Cheong, too, weighs in on the Chanel price-hike, saying, "Amidst the online furore against yet another Chanel price increase, there is a way to beat it: Buy secondhand. Everyone loves to talk about how the quality was better 'back then,' and I might have to agree. Aside from real gold hardware pre-2008, I've seen leather shoes and bags from the early 2000s that have retained their integrity so well you would've thought it was a new-season style."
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A purchase you'll cherish.
Renting lets you try before you buy to ensure you love the your investment piece.
"Dior's 1969 oblique design came back in a big way in the brand's 2020 collections, and in turn, we saw sales for our vintage oblique designs spike significantly," says Open for Vintage.
"The oblique is undeniably cool," reaffirms Cheong. "Even if you're not so into obvious logos, the fact it has returned with full force and retains its covetability is a testament to the design. The colours are also neutrals that go with everything no matter the season. Think navy blue and burgundy as the most popular iterations. However, if it's your first bag purchase and this really isn't your style, I would suggest the Lady Dior instead. It's iconic."
"Dior is living a new golden era, playing with the two key elements of the Maison: Cannage (the motif coming from Napoleon III–style cane chairs composed of wood and cane webbing) and the iconic Dior Oblique pattern," says Ghin. "Lady Dior and Saddle are the among the most coveted and demanded bags in the secondhand market, owning to their practicality and classy design."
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"Gucci's increased injection of its 'retro' Horsebit detail in its collections meant that we saw our vintage collection become more in demand again, with the Gucci Jackie comeback particularly fuelling this," notes Open for Vintage. Indeed, the revival of the Jackie seems to have caught Cheong's attention, too. "Gucci is one of those brands that have seen an incredible transformation over the last decade," she says. "Jackie is my favourite silhouette. Its allure as a day-to-night bag is as strong as ever. Plus, I've heard that the vintage styles come roomier, which is a convincing option compared to the newer version, which I love but really doesn't fit a lot."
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This comes with a second strap that adds multiple ways to wear your piece.
"Prada's Nylon bags are another hot topic on the internet. Is it worth it to pay £1400 for this?" muses Cheong. "If you're enamoured by its early 2000s vibe but shudder at the price tag, luckily for you, there are plenty available secondhand. Win win."
She's not wrong. According to Vestiaire Collective, the Prada Nylon bag has seen sales increased by 150% YoY, with the style being re-released by the brand in a variety of vibrant shades and finishes, many of which you can find on the resale site.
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"Quintessentially chic, iconic, and incredibly valuable, all Hermès handbags are made with the best craftsmanship and materials," attests Ghin. "Did you know that Birkins are better investments than stocks? While gold and stocks are volatile by definition and might give you a financial rollercoaster, Birkin bags have increased in value by a small and constant percentage over the past 35 years. Their demand is constantly growing, all the while their availability is becoming less and less. Birkin, Kelly and Constance are the magic trio from Hermès and are worth investing in if you can, as all three will allow you to earn a considerable profit if you ever decided to sell them."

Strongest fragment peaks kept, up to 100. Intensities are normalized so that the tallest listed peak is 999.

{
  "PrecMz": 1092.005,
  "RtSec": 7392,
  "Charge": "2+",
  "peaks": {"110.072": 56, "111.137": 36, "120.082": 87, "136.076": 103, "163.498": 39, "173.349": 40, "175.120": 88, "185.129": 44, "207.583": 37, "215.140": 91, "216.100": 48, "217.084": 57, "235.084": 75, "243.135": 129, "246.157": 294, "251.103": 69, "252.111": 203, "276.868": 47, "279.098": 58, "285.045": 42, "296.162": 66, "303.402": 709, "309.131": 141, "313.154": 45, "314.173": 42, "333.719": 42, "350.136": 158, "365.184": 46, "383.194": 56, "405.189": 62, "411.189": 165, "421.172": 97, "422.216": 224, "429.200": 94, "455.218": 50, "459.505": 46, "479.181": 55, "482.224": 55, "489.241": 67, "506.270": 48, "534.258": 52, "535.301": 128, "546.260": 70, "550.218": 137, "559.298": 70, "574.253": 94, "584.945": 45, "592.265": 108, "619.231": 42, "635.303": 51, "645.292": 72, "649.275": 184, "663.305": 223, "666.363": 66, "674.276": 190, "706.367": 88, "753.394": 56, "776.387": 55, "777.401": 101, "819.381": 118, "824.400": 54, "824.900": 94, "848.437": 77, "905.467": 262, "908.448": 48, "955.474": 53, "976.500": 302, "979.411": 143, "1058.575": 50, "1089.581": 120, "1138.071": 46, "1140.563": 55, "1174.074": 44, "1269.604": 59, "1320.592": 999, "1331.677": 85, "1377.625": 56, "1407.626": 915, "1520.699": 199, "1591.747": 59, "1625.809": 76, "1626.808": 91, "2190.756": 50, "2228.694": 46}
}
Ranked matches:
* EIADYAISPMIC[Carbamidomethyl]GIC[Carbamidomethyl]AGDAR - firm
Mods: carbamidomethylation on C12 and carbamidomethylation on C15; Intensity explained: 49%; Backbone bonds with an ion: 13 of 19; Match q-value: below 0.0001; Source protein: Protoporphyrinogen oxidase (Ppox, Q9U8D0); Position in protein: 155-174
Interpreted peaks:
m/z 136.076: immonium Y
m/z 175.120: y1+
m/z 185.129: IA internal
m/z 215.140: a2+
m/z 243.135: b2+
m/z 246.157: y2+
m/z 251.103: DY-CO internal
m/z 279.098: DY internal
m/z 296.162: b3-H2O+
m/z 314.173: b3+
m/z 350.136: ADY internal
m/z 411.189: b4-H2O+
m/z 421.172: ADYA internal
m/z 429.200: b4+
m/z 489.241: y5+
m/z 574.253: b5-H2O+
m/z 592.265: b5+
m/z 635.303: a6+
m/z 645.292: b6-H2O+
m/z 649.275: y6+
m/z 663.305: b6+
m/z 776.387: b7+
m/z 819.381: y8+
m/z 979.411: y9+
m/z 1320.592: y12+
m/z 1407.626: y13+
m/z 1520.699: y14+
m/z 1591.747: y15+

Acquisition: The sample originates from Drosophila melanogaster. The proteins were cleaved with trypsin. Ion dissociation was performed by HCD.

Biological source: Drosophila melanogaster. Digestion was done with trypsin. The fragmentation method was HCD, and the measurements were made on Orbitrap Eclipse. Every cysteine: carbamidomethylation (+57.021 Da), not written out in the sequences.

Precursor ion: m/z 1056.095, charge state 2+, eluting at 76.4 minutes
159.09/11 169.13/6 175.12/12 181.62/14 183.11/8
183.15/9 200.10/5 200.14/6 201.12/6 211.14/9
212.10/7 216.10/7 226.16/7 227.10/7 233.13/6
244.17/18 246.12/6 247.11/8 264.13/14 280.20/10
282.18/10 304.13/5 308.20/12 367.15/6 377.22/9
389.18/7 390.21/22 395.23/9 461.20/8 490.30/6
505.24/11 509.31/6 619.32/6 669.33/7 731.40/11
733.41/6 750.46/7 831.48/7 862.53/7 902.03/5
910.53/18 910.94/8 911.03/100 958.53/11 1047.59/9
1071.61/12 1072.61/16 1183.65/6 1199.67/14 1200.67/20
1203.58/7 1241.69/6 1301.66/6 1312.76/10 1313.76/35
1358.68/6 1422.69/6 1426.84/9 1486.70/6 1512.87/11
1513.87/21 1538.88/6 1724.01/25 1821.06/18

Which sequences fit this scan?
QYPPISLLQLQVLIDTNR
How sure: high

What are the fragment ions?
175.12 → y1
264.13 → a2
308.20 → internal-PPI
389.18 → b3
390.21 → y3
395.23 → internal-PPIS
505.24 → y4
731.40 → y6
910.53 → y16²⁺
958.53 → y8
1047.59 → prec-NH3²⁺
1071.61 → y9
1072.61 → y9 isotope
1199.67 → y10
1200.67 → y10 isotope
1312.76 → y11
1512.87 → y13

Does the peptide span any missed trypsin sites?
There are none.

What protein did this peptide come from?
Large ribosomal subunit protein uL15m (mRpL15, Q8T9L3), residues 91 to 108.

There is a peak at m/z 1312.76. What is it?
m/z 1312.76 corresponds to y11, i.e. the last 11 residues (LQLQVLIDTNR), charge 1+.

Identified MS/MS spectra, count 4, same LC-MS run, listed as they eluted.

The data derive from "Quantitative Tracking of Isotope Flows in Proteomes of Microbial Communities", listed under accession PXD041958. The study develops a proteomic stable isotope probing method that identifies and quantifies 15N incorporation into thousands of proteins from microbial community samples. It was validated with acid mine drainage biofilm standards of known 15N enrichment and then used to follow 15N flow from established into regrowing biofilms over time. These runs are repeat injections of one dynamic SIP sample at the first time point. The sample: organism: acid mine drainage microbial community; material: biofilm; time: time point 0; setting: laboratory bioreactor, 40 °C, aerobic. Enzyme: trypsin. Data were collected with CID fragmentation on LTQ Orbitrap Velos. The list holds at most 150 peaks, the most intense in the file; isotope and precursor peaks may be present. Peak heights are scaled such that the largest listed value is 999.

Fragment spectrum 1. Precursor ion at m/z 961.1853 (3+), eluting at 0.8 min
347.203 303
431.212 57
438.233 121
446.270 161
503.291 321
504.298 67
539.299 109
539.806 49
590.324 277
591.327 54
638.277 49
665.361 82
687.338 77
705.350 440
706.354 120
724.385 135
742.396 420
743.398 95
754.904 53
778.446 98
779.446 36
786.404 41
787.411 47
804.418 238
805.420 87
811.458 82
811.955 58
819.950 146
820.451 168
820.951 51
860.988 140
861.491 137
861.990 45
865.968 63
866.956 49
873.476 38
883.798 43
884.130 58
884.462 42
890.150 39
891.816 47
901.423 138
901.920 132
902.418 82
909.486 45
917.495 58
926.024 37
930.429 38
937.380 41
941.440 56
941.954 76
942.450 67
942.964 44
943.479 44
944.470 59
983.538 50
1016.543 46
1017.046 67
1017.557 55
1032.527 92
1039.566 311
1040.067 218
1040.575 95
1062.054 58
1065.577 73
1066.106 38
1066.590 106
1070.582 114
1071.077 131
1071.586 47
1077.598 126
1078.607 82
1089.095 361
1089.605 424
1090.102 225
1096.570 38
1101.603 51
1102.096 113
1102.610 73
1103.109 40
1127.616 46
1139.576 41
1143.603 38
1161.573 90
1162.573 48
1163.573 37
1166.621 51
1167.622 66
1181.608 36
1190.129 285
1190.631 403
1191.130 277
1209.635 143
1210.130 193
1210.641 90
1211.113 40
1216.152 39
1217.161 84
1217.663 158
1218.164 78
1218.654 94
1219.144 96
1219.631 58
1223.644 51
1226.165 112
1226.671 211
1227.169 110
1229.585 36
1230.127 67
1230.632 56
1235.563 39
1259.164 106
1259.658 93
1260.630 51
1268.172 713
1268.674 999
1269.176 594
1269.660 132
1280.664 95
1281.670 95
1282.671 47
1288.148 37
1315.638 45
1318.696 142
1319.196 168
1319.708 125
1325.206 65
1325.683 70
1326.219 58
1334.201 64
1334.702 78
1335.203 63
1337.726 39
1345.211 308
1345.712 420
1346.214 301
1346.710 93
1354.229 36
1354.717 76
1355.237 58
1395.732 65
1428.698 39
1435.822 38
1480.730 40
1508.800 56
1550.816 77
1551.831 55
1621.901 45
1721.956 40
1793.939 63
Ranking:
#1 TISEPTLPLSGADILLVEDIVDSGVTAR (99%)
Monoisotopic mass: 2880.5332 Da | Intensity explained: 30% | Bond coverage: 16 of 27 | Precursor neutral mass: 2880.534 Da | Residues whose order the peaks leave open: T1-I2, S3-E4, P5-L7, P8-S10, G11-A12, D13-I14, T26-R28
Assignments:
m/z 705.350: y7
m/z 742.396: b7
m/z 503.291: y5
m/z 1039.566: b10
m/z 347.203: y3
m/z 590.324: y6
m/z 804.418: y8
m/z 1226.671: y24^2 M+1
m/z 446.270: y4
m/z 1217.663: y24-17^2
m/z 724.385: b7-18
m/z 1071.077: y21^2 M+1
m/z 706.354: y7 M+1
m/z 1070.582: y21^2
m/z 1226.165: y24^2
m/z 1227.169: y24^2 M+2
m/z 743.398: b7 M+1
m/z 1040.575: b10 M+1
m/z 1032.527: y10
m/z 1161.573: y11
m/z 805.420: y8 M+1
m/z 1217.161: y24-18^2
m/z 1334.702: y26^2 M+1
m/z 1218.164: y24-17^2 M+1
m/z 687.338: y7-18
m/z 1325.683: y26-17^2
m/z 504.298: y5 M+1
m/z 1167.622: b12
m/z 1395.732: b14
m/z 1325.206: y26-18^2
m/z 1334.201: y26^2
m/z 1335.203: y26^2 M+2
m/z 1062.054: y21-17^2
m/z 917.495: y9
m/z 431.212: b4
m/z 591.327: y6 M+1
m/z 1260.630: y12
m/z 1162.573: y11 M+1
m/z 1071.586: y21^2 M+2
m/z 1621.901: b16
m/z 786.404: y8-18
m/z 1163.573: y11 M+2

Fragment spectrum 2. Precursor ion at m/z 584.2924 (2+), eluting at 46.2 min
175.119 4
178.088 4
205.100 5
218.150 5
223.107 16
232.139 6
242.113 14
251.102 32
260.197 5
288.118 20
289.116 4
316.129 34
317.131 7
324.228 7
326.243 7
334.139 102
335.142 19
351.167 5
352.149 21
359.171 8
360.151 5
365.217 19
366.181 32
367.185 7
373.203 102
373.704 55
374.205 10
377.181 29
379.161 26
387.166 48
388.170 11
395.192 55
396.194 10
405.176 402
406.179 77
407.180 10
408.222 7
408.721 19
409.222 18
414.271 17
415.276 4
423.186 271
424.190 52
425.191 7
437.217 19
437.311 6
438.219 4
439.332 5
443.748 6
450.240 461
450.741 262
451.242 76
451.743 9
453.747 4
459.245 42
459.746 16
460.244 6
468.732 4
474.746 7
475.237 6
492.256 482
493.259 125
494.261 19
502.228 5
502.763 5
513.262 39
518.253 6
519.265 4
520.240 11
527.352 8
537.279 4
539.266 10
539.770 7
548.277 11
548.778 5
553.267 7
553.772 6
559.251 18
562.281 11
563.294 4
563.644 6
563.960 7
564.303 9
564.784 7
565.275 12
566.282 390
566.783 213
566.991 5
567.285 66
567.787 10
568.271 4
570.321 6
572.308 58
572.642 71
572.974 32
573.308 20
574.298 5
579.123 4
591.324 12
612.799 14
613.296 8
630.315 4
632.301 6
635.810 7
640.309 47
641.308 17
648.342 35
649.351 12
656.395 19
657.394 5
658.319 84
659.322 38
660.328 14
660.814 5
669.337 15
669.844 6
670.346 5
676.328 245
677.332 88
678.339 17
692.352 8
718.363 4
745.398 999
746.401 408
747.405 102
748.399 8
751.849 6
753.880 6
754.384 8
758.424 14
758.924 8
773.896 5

"I'm a Kelly girl, but I'd never say no to a Birkin," says Cheong. "These are the holy grail of the bag world, despite what Beyoncé says. (Sorry!) However, the Herculean tasks we're expected to perform before being offered one of these don't quite appeal to me. And with the Hermès quality held in such high esteem, there is no reason not to try finding the exact size, colour and leather you want through a resale site."
Cream leather and gold hardware is such an elevated combination.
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This post was originally published at an earlier time and has since been updated.
Promo image: @clairewakeman
Maxine Eggenberger is Who What Wear UK’s deputy editor and has over twelve years of experience in fashion journalism. She been creating engaging and elevated style content for Who What Wear UK since 2018, covering runway reports, emerging trends, long-form features, self-styled shopping stories, and columns, including her edit of the best new-in buys. She ensures the highest editorial standards are met across the site, works closely with influencer talent on content initiatives, represents the brand at industry events, and regularly contributes to social media. Previously, Maxine appeared on TV in her own fashion segment and has interviewed countless celebrities—everyone from Victoria Beckham to Oscar winner Lupita Nyong’o.
Prior to Who What Wear UK, Maxine’s career began when, after completing her first-ever internship, she was offered a position on the Look magazine fashion desk. She accepted, leaving university a year early in the process. She went on to become the title's fashion news and commercial content editor, with a stint as InStyle.co.uk’s fashion writer along the way. She later served as Look’s acting Editor in Chief before embarking on a successful freelance career, working with Grazia, The Pool, and Marie Claire amongst others. Maxine works remotely from her countryside home near Edinburgh.